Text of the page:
How Ethical is Denim?

This post appeared first on Good On You , which focuses on ethical fashion and has also created an app that makes it easier to source sustainable brands.

From the catwalk to the countryside, from cheap to there goes my budget, from pants to skirts to jackets, denim is as versatile as it is hardy. But with over 2 billion pairs of jeans produced worldwide each year, just how ethical is denim? We’ve traced its journey from the humble cotton seed to your favorite pair of high-waisted shorts to find out.


“Denim is one of the world’s oldest fabrics, yet it remains eternally young”American Fabrics (1969)



A study by Levi Strauss & Co found that producing one pair of Levi jeans requires a staggering 999 gallons of water. With 10% of the world’s population deprived access to clean water, these statistics put an alarming perspective on our latest purchases.

Unfortunately, it tends to be the driest countries that shoulder the burden of creating the water-intensive goods we crave. Pakistan, for example, has a large cotton industry but is currently in the midst of a severe water crisis.

But don’t be too disheartened by this data. The fact that a big brand like Levi’s is leading the way, not only by acknowledging the problem but by taking action to lessen their water consumption is promising.



Unfortunately, water consumption isn’t the only ethical concern with denim. While cotton takes up 2.4% agricultural land, it accounts for more than 11% of global pesticide use. Pesticides are highly toxic and create a hazardous working environment for cotton farmers. Between 1 and 3% of agricultural workers worldwide suffer from acute pesticide poisoning with at least 1 million requiring hospitalization each year. Furthermore, they pollute nearby soil and water systems, threatening food supplies and creating health risks.


In addition to the pesticides used in cotton production, harmful chemicals are also used extensively in denim’s dyeing process. Azo dyes, for example, can sometimes release carcinogenic amines. Such chemicals can be harmful to the environment and a risk to worker health and safety. Look for brands using natural dyes and organic cotton to avoid funding these toxic processes.

nudie-jeansOrganic Cotton Pipe Led Blue Granum by Nudie Jeans | Price: $249 AUD (approx. $191 USD) | Ships Internationally


Ever wondered how your favorite pair of ‘distressed’ jeans got to look so weathered? It’s not because they were hung out months and exposed to the elements before they hit the shelves. The look is achieved through a controversial technique called ‘sandblasting’. As the name suggests, jeans are literally blasted with sand to soften the fabric and wear them down. The process poses significant health risks to workers as fine dust particles can lodge themselves in the lungs. But there are other ways to create the distressed look such as stone-washing, sandpaper, brushing or lasers. While more costly than sandblasting, these methods achieve similar results.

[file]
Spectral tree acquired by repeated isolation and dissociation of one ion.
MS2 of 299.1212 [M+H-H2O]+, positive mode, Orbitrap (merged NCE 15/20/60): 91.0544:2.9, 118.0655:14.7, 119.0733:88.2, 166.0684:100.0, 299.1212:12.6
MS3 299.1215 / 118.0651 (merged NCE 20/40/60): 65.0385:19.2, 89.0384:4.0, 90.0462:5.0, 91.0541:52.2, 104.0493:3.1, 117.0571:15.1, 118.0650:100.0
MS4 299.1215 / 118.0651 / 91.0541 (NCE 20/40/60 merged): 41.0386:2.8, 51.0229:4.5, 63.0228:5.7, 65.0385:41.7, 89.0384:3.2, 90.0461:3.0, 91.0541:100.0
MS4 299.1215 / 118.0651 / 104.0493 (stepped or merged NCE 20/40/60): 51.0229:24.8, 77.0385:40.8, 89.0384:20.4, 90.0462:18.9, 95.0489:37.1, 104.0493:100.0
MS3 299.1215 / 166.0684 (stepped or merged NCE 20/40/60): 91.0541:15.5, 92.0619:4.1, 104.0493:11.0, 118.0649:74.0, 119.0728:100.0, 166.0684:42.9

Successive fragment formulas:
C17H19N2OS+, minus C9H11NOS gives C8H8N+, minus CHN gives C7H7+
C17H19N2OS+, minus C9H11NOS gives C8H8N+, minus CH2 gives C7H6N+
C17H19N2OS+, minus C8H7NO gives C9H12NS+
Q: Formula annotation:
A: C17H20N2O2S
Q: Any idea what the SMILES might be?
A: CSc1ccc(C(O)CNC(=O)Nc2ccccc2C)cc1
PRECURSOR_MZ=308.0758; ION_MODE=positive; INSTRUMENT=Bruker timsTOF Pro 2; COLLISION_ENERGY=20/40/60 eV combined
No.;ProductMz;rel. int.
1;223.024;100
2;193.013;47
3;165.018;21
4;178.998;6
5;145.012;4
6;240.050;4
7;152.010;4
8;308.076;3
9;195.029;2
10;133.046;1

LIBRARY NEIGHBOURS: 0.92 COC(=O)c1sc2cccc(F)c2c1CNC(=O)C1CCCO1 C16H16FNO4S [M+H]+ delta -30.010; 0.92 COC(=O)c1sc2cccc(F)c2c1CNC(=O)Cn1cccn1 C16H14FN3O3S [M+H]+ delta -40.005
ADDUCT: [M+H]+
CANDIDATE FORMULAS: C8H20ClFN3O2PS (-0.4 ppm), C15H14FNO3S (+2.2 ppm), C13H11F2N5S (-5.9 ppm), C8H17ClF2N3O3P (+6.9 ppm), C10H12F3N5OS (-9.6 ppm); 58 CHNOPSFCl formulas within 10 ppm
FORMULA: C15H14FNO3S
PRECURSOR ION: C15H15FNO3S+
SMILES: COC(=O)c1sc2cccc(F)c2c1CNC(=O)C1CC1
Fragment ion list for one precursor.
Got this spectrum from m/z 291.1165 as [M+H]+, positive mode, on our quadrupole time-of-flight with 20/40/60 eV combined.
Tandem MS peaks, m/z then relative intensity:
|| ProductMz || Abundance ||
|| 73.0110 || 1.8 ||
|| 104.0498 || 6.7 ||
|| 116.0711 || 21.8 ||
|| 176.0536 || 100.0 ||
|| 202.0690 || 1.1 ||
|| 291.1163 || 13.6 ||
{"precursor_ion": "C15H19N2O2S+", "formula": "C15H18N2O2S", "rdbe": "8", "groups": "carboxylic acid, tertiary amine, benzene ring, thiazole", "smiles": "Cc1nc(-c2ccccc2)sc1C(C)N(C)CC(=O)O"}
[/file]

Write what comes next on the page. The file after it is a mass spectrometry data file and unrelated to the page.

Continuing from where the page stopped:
A significant problem is that many companies don’t have as much control over or knowledge of their supply chain as they should. In March 2015, for example, an undercover Al Jazeera investigation discovered Chinese workers sandblasting jeans for popular labels including Hollister and American Eagle, apparently unbeknown to the brands.


From its roots in the slave trade to current issues with child and forced labor in Uzbekistan and India, exploitation is woven into the history of cotton production. As we’ve seen above, many steps in the denim manufacturing process pose significant risks to workers safety. But there are also issues in countries such as West and Central Africa and Brazil, where farmers are unable to compete with the cost of US-subsidized cotton.

The verdict?

So, is denim sustainable? As we’ve seen, denim production can have serious consequences for both the planet and for people. However, this is not the way it has to be. There are denim brands, both big and small, who are committed to people and planet.

Reduce the footprint of your denim purchases by looking for jeans made from certified organic cotton. Most brands will proudly promote this on their websites and tags.

This post was written and first published by Good On You.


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